In the state of Illinois, gun owners must possess a Firearm Owner's Identification Card, otherwise known as an FIOD. Without it, you risk being charged with unlawful possession of a firearm. Moreover, if you wish to carry a concealed weapon, you must also possess a permit for doing so. If you are caught with a concealed weapon and do not have one, you could face criminal charges. Other scenarios that may lead to criminal charges for unlawful possession of a firearm include:

  • Being a minor (under age 18) in possession of a firearm of a size that may be concealed (even if you are not actively concealing it);
  • Possessing a firearm or ammunition when you are under the age of 21 in and have a misdemeanor conviction of any kind (other than traffic offenses);
  • Possessing a firearm or ammunition if you have been a mental institution patient within the last five years;
  • Being a narcotic addict and having a firearm or ammunition in your possession;
  • Possessing an explosive bullet or another prohibited weapon; and
  • Possessing a firearm or ammunition when you have been convicted of a felony in any state.

Unlawful Possession of a Firearm - Examining the Consequences of a Conviction 

Depending on the situation, unlawful possession of a firearm may be classified as either a Class A misdemeanor or a Class 4 felony in the state of Illinois. Note that you can be charged with multiple counts of unlawful possession of a firearm - one for each gun or piece of ammunition that is found in your possession at the time of arrest. So, if you had one gun and seven bullets, you could be charged with as many as eight counts of unlawful possession of a firearm.

Consequences for a Class A misdemeanor charge can include up to a year in jail, two years of probation, and as much as $2,500 in fines and penalties. Unlawful possession felony convictions can result in up to three years in prison, 30 months of probation, and significant fines.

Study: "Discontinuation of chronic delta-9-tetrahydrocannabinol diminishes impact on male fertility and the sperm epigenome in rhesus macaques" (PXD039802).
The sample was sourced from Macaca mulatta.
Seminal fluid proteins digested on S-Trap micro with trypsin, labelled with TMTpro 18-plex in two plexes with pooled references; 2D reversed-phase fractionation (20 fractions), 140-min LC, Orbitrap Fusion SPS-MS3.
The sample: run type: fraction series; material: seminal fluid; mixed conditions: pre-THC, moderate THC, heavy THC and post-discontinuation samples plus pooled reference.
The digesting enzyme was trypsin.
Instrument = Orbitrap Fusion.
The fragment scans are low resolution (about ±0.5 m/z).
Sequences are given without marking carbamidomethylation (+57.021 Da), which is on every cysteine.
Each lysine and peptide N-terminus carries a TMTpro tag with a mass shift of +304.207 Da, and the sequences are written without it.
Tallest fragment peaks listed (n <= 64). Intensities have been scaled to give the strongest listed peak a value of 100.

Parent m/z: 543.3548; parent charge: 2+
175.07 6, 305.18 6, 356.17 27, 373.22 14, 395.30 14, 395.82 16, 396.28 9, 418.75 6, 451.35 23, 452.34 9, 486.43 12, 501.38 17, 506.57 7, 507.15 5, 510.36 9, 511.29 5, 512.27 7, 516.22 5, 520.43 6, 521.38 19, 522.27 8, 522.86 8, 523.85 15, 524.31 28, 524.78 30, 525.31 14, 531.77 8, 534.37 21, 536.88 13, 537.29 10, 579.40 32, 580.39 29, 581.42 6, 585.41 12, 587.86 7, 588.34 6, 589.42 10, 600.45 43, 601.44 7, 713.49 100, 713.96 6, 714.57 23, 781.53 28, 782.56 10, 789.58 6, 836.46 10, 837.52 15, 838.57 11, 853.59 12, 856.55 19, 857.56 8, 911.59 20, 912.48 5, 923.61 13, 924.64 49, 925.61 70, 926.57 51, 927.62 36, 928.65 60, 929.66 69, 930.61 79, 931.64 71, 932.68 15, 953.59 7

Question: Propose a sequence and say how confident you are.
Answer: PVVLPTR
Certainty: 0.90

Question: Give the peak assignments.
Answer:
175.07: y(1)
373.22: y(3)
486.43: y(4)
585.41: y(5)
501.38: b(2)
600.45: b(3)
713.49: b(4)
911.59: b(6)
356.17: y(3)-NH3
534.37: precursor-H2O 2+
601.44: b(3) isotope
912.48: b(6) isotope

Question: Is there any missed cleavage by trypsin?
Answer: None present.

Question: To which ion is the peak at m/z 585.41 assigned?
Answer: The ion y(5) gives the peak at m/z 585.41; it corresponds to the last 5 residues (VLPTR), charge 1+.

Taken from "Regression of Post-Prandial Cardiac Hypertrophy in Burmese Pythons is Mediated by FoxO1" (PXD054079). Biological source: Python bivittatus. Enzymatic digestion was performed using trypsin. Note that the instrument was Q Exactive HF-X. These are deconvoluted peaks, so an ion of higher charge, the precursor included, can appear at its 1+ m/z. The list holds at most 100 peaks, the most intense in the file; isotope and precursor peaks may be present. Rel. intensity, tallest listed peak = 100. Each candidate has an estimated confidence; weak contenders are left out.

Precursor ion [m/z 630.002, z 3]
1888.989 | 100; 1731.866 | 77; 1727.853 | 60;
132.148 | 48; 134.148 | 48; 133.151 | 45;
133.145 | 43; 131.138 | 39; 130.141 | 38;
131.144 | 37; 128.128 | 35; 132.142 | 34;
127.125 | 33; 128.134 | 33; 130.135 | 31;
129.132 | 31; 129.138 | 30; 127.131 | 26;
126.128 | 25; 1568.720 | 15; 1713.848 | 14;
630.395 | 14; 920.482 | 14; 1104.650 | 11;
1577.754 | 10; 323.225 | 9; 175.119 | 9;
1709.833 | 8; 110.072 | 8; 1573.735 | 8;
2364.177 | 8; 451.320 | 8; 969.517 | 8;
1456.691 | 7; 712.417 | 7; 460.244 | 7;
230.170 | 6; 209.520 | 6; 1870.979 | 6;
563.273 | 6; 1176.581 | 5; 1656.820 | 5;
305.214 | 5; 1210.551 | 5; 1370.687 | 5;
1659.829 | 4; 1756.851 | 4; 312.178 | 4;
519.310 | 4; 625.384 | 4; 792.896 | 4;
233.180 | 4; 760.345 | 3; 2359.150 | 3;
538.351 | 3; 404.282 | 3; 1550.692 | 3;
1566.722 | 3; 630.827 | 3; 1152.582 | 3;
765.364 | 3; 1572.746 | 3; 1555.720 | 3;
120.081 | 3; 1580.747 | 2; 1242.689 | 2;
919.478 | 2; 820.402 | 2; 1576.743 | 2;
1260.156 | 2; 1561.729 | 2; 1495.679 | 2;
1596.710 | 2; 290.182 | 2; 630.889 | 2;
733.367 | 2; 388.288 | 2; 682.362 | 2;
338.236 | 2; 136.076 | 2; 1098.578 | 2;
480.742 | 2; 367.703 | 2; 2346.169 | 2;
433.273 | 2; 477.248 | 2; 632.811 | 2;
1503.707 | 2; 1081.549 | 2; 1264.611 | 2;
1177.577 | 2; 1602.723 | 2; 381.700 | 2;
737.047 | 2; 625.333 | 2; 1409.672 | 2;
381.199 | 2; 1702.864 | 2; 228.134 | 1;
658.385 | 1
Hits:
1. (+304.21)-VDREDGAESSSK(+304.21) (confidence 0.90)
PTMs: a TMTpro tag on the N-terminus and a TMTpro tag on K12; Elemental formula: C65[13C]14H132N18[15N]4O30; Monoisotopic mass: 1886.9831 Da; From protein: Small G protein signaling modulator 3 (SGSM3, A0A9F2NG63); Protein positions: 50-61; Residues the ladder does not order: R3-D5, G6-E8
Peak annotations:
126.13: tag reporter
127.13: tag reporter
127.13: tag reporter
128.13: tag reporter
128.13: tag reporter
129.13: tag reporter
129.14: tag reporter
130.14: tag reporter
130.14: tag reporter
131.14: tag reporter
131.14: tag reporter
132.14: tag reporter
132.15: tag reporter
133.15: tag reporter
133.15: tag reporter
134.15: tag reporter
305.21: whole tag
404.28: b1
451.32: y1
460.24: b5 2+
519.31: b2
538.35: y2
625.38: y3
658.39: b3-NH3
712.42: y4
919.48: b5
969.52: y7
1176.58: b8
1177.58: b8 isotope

Criminal consequences should not be your only worry, however, as there are also what is known as collateral consequences for those who are convicted of unlawful possession of a firearm. These can include:

  • Difficulty finding or retaining employment, due to your criminal record;
  • Rejection of your application to certain colleges or universities;
  • Difficulty obtaining financial aid if you are ever accepted to a college or university;
  • Trouble qualifying for welfare, public assistance, or housing assistance programs; and
  • Possible deportation if were not born as a U.S. citizen.

Contact Our Joliet Weapons Defense Attorneys for Aggressive Representation 

When facing criminal charges, it is important to know you can trust the attorney representing you. Backed by decades of experience and known as one of the most aggressive legal defense teams in the state, the Law Offices of Tedone and Morton, P.C. are the ones to contact. Schedule your consultation with our Plainfield weapons charges defense lawyers by calling 815-733-5350 today.